“Seven continents, 82 countries, 673 marches - more than 5 million people globally showed up on January 21, 2017 to advocate for legislation and policies to protect women’s rights amongst many other important issues. People, mostly women, from completely diverse backgrounds and ages, united together in a historic peaceful protest. I was lucky to be in D.C. with one of my daughters where I witnessed tremendous energy and strength of those in attendance. Women’s rights in the workplace, in the community and in the government are not only important but essential to the wellbeing equation for any country, community or corporation. As women assume more leadership roles in our governments, in our communities and in the companies we work for or help to create, the payoff for everyone dramatically increases. We have made vast strides in North America but we must do better to make sure that women are compensated equally, have access to higher education and leadership opportunities. Social gender equality highly correlates to higher incomes, better human rights and greater individualism. What’s good for women – turns out to be good for all. Thank you, Jay, for this valuable and honest accounting of women’s status in the workplace in Canada.”

Lorraine Bell, a Canadian in NYC, Board Director of the OFA, IBI Group & Brookfield Real Estate Services, the NYG&BS

“As President and CEO of UNICEF USA, I have made it my mission to help build a world that puts children first, where every girl and boy has equal rights and can grow up healthy, protected from harm and educated. A key piece of this is ensuring that we work to eliminate gender inequality, giving girls an equal place in society. From grassroots initiatives in the field to corporate partnerships built in the boardroom, I have witnessed the tremendous power, productivity and potential of women when they enjoy full participation in the development of their communities. To create a brighter future for the next generation, we must continue working to ensure that all girls – all children – around the world are empowered to lead full and productive lives.”

Caryl M. Stern, President and CEO of UNICEF USA

“Empowering women is a business need - the vast amount of research linking gender diversity to better business results is undeniable. We need to take action to get there - we need all genders to lean in. The Rosenzweig Report is a great way to keep us all accountable for the progress that we need to make.”

Megan Anderson, Business Development Director at Integrate.AI and #GoSponsorHer co-founder

“Innovation in the Israeli ecosystem is not only in leading technology R&D. It is also in spearheading social change, where woman are encouraged and empowered to start and lead their own businesses, be entrepreneurial and pursue their ideas and dreams. But there is still ways to go. In my 10 years of professional experience as a business leader both in the private and public sectors, I’ve experienced firsthand the difficulties and challenges for women to go up the corporate ladder, and how much harder we have to work to gain professional recognition.

We need to integrate more women into this ecosystem. As a start, I think that all women who have broken the glass ceiling should share their fortune and actively reach out to female colleagues and offer mentorship, guidance and support, to help them grow in this competitive world and assume leadership positions. I’m proud to be part of a strong and professional women led company and an ecosystem that promotes and empowers women.”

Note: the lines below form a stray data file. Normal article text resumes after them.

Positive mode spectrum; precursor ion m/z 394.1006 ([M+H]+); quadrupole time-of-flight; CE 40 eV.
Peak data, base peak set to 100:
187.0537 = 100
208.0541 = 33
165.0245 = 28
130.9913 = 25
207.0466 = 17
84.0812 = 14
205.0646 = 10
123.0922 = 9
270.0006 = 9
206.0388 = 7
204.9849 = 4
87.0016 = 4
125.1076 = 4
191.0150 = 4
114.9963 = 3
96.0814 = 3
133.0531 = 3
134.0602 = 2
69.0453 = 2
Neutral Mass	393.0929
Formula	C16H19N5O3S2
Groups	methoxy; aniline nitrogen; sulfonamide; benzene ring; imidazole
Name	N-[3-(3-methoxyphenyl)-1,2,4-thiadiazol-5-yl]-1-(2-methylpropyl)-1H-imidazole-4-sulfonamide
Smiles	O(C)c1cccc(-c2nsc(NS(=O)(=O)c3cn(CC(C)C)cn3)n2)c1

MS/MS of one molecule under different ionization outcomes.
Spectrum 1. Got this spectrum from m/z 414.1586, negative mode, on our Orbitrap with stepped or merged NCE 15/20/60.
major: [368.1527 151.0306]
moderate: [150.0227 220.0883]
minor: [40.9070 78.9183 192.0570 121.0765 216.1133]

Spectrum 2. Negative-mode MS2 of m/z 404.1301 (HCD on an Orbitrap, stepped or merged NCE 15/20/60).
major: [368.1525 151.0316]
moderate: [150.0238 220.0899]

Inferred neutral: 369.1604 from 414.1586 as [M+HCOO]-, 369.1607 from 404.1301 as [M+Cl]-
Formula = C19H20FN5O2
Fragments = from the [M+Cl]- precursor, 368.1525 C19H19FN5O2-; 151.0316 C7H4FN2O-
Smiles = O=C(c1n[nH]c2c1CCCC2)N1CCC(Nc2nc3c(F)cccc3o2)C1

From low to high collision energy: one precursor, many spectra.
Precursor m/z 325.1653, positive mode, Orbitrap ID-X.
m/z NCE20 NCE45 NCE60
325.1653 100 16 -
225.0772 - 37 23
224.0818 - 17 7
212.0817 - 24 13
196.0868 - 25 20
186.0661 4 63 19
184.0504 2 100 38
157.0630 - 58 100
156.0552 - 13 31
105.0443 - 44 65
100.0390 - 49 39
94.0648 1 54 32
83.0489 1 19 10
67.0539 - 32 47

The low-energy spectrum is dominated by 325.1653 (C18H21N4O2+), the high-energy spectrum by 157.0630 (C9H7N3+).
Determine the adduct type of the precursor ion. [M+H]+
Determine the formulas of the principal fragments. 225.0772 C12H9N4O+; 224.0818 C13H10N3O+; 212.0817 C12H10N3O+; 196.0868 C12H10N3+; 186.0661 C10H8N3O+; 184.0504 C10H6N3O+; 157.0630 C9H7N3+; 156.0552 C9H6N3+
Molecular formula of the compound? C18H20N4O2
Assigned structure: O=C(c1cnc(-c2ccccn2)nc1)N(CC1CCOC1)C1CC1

Lee Moser, Head Of North America & Investor Relations, iAngels; Former Chief of Staff to the Israeli Ambassador to The United States
 

 

MOST WOMEN LEADERS AT BIG CORPORATIONS
EVER SENDS POSITIVE SIGNALS, MORE NEEDED


 

“The world is facing an acute misuse of talent by not acting faster to tackle gender inequality, which could put economic growth at risk and deprive economies of the opportunity to develop.”

World Economic Forum's Global Gender Gap Report 2016
 
 

For 12 years, Rosenzweig & Company has consistently tracked the number of leading women in Corporate Canada, the country of origin of our global talent management firm.

In our first year, only 23 women reached the top echelon; now, it’s more than doubled to 48. Still, a long way to go with about 91% of top jobs held by men, but signs are appearing to indicate things are moving in the right direction.

And we’re hoping things are going to pick up speed after Canadian Prime Minister Justin Trudeau and U.S. President Donald Trump announced in February they jointly support boosting gender equality in the workforce, calling female participation a key to economic growth.

Here are some of the highlights this year from the Rosenzweig Report:

 
 

• Of the 532 executives, 484 are men and 48 are women. The number of men remains the same year over year, but women increased by six. In percentage terms, women now hold 9.02% of these important jobs compared to 7.98%   a year ago and only 4.62% in 2006, when we began doing this study.

• Of the 100 largest companies, 39 now have at least one woman in a top leadership role; this is up from only 34 companies the previous year.

• In the 25 largest companies, there are now six women at the top level; up from four the previous year.

•  In the corner office, there are six women CEOs, down from seven.i

 
 

We didn’t think, initially, that this report would be an annual event, but here we are. We didn’t dare think we’d still be doing it 12 years later, but here we are. We wanted to work our way out of a job by shining a light on what’s happening and help nudge the corporate world toward gender parity and fairness. It’s taken longer than we anticipated and is an ongoing endeavor.